The criminal’s transgressions, knowingly or otherwise, are not the root cause of his troubles. Rather, they represent merely a symptom of a much larger issue; his spiritual malady. The criminal is not aware of his purpose in life to know God; or if he is, does not act to fulfill it. Lacking an adequate spiritual foundation from which to tackle life, the criminal’s attitudes and perspectives are rooted in self-centeredness and selfishness. His view of others and the world is based on how these affect, benefit, and relate to him instead of his relationship with God. Thus, naked self interest is what guides the criminal in his oftentimes errant thought and action. He appeals to no greater context for his behavior than how it affects him instead of his standing with God. The criminal sees in his circumstance no opportunity to develop a loving spiritual relationship with Him; only the need to further seek material ends regardless of what means must be employed.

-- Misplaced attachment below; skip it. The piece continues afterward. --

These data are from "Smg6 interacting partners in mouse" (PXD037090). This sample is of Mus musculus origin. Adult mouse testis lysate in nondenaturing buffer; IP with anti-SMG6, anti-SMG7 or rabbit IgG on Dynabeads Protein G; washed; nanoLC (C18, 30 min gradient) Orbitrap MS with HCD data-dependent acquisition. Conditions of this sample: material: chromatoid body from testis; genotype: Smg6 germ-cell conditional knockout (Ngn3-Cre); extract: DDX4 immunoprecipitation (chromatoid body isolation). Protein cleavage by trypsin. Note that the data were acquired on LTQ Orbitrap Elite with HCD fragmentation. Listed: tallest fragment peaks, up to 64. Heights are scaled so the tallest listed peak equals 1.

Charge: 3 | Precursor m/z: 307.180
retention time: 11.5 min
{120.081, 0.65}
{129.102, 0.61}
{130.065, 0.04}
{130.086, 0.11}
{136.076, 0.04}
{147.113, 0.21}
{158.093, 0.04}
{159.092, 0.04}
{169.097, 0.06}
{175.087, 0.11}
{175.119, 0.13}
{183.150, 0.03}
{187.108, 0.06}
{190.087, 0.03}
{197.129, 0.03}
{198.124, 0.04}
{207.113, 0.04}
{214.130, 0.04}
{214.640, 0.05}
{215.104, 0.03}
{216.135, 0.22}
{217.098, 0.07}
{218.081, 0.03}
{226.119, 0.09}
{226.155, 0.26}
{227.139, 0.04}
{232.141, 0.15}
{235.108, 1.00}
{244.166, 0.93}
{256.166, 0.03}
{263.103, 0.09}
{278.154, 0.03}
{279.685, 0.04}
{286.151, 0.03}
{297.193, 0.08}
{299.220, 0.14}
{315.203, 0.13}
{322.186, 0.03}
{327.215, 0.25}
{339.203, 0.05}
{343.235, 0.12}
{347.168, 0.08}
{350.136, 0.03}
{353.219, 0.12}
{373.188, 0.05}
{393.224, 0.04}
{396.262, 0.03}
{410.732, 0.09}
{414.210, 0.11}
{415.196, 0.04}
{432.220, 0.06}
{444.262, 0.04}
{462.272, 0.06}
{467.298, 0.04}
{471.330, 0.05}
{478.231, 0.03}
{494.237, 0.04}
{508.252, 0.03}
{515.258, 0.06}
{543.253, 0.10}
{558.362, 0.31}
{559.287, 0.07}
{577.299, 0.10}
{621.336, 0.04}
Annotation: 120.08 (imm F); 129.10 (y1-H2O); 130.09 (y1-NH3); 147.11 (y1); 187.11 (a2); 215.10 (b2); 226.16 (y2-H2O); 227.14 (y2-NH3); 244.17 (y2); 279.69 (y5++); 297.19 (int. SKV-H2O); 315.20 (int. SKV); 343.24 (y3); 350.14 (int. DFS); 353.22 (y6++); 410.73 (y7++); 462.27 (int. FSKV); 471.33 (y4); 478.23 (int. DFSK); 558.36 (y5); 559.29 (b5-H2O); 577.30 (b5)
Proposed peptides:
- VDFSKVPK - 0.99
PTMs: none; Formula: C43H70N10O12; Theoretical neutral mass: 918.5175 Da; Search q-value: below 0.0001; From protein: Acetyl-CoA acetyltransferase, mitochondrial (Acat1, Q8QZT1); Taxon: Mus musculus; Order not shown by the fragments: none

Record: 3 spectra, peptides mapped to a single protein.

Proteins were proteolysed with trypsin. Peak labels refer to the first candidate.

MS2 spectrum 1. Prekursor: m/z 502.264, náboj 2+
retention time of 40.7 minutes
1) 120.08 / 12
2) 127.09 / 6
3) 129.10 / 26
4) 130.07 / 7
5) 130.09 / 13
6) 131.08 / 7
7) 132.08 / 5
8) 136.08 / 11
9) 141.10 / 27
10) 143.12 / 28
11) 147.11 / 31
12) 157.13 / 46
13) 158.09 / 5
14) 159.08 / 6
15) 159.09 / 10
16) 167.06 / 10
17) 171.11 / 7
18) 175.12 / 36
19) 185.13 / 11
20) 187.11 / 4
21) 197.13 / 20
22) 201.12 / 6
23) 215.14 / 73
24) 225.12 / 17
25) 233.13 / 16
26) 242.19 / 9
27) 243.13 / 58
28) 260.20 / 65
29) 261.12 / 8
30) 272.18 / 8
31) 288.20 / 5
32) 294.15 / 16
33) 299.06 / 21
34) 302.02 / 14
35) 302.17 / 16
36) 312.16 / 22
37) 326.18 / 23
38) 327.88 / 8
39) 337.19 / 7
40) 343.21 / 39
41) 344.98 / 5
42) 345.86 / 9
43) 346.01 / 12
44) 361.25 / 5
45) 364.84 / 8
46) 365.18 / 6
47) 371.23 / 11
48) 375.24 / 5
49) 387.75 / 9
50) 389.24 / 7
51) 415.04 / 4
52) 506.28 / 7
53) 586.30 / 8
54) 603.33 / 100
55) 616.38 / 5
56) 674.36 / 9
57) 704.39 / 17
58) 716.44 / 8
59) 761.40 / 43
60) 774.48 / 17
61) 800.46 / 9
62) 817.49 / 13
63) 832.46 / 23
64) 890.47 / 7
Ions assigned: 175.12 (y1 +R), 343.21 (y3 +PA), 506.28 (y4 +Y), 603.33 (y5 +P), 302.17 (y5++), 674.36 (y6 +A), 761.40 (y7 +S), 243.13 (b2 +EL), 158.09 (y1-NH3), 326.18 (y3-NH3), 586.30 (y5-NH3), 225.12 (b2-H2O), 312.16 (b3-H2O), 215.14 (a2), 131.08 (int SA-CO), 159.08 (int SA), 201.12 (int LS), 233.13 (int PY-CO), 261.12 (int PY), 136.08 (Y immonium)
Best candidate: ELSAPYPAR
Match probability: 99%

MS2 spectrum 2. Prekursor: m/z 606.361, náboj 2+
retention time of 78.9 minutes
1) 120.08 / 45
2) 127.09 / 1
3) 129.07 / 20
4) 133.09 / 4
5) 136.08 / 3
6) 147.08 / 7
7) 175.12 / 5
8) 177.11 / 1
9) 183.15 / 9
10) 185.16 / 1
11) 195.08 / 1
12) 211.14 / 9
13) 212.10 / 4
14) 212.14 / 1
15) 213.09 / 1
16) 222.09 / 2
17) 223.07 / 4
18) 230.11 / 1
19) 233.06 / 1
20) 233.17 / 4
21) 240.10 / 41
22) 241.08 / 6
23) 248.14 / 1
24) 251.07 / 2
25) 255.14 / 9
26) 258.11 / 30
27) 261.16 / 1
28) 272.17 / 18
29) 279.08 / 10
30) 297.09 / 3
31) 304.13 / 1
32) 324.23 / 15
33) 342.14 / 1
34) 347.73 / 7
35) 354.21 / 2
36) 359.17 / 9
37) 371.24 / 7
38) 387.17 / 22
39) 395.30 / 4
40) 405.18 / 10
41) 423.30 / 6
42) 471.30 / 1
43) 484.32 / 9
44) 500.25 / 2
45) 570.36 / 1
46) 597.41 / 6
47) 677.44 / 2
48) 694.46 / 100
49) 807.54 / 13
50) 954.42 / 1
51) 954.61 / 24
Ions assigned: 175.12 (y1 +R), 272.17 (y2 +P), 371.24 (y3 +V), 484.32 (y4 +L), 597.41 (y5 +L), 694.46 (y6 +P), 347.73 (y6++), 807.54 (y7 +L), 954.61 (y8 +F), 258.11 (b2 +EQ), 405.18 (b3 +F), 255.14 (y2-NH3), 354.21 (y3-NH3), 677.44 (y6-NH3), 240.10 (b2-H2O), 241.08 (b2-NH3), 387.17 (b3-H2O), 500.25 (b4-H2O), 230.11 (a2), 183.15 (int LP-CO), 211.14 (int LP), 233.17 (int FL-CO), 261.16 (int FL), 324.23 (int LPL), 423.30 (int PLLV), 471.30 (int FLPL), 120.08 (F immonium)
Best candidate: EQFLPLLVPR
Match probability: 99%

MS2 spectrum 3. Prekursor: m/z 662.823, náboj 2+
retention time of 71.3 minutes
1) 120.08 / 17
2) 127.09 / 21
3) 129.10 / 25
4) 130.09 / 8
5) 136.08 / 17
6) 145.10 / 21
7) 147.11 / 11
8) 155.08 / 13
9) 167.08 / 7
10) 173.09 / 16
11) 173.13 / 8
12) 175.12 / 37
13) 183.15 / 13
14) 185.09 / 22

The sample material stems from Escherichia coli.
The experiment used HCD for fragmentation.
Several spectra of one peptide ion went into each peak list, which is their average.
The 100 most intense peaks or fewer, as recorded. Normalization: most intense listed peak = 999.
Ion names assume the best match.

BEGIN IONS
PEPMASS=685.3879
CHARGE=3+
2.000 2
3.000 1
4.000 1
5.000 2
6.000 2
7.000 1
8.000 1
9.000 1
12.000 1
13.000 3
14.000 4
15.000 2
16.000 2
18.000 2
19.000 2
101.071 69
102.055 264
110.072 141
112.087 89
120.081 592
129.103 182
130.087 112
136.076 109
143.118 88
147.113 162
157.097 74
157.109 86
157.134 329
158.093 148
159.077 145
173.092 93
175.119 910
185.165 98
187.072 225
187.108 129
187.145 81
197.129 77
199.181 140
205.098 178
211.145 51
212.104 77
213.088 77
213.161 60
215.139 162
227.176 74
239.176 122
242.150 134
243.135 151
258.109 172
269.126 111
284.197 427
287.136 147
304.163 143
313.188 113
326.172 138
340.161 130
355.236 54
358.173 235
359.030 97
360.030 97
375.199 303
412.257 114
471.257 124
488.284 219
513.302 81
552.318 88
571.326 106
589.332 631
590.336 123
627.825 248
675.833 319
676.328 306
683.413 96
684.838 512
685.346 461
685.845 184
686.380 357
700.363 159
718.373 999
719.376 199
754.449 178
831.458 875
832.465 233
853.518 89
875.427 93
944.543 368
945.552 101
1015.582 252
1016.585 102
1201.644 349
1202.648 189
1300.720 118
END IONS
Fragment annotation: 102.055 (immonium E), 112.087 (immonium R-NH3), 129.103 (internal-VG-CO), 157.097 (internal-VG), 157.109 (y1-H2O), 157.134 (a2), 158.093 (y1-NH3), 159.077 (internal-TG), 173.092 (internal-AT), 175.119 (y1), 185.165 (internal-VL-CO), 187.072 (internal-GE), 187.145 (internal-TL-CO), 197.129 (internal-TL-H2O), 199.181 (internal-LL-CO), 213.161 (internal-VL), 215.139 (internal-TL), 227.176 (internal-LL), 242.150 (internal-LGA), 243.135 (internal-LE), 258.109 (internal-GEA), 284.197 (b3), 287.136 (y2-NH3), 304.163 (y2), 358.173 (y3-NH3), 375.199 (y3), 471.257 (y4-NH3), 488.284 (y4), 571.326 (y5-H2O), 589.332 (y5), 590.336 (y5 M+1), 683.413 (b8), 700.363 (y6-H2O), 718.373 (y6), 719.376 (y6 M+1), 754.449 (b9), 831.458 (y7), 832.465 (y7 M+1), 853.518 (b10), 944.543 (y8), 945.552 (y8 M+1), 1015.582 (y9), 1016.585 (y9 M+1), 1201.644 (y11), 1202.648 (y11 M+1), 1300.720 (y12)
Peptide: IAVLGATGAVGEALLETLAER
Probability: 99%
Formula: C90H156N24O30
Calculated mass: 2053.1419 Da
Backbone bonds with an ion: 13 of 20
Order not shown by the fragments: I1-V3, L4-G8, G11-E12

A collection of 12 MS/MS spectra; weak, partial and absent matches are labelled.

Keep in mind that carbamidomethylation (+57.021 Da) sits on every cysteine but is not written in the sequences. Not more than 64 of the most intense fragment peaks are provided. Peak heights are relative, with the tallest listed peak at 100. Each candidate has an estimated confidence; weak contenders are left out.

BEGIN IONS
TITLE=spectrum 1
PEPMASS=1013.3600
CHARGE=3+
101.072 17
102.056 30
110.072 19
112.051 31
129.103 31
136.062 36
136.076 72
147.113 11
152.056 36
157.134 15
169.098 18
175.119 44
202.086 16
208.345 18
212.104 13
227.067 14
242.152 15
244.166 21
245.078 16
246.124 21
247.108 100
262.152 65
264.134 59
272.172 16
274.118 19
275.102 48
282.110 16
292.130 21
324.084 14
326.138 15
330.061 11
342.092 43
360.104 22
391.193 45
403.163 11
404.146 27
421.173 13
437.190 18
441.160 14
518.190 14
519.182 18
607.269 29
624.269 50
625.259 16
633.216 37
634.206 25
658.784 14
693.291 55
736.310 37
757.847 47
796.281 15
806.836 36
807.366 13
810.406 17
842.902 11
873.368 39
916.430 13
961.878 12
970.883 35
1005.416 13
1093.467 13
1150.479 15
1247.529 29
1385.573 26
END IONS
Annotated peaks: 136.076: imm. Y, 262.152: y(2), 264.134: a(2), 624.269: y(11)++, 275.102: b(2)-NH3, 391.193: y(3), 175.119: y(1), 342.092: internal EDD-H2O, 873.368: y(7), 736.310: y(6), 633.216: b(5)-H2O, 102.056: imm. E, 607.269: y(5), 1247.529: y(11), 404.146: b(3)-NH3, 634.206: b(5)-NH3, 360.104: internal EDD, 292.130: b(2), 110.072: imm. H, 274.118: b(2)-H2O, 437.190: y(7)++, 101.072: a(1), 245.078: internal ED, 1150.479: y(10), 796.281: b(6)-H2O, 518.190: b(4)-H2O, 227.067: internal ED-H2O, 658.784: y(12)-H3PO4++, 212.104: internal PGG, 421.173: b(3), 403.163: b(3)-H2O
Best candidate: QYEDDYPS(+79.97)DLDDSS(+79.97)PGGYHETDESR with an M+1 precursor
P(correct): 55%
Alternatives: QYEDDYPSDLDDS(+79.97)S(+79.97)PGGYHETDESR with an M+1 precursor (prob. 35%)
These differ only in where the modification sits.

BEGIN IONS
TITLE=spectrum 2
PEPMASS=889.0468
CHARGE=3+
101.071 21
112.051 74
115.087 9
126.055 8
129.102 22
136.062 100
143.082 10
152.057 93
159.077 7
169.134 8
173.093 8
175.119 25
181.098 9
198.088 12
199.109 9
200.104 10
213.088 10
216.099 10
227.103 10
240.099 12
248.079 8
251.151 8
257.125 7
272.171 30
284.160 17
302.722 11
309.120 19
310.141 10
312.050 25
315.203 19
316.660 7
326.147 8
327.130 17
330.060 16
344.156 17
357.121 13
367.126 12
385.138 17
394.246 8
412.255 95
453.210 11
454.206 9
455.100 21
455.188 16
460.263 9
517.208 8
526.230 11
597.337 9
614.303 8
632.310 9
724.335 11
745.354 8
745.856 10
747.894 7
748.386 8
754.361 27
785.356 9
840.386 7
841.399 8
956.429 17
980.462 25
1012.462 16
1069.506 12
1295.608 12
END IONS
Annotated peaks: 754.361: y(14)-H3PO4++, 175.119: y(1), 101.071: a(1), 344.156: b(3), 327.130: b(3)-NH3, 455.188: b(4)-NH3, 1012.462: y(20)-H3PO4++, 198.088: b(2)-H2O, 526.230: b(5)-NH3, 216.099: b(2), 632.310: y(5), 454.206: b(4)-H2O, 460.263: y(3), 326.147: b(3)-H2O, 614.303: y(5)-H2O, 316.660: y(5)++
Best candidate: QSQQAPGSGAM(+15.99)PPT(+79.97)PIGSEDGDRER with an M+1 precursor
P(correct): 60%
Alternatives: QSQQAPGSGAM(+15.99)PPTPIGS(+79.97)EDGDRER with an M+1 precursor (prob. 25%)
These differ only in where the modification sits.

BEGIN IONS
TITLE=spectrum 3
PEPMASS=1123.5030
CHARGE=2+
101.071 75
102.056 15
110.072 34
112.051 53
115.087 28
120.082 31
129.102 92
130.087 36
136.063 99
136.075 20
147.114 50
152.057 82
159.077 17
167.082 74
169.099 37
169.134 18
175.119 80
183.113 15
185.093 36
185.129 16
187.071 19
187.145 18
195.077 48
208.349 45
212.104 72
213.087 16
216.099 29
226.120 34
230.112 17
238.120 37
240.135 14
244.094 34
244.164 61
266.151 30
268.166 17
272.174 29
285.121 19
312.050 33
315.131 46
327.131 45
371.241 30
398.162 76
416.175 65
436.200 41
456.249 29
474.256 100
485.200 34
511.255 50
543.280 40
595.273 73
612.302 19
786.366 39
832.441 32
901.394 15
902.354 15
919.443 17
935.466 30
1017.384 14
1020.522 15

The criminal’s situation is unfortunate; for not only is he failing to fulfill his purpose in life to know God but he also makes it difficult in some cases for others to do so as well. This need be made clear to him; and ironically, it can be accomplished by approaching him from a familiar perspective; the individual criminal’s self interested perspective itself. Appeals to the common good of society as a whole and peace on earth are not likely to make any inroads with the him; for these greater ideals have likely failed the criminal in the past. Perhaps society in some way has wronged the him. The criminal has possibly been a victim as well. Thus, the approach need paradoxically revolve around the criminal himself in order for others to benefit from his rehabilitation. If he can be pursuaded to recognize his purpose in life, his former misguided disposition and energies towards crime can be rechanneled in accordance with God’s Will. With this new attitude, the criminal can begin on his path toward true fulfillment of self which no longer self-centeredly concerns how he is affected by others and the world but, rather, how his relationship with these affect his relationship with God. Here the ironic and paradoxical manifests itself; for by focusing on self and the purpose of his life, the criminal will eventually develop unselfish attitudes and perspectives compatible with the good of others and society in general. His actions will no longer be detrimental to himself and others; and not only will the criminal’s behavior cease being menacing, it will mirror the complement of his prior misguided life as his relationship with God develops and strengthens. No longer selfish, he is selfless; instead of taking, he will give; not demanding, he serves.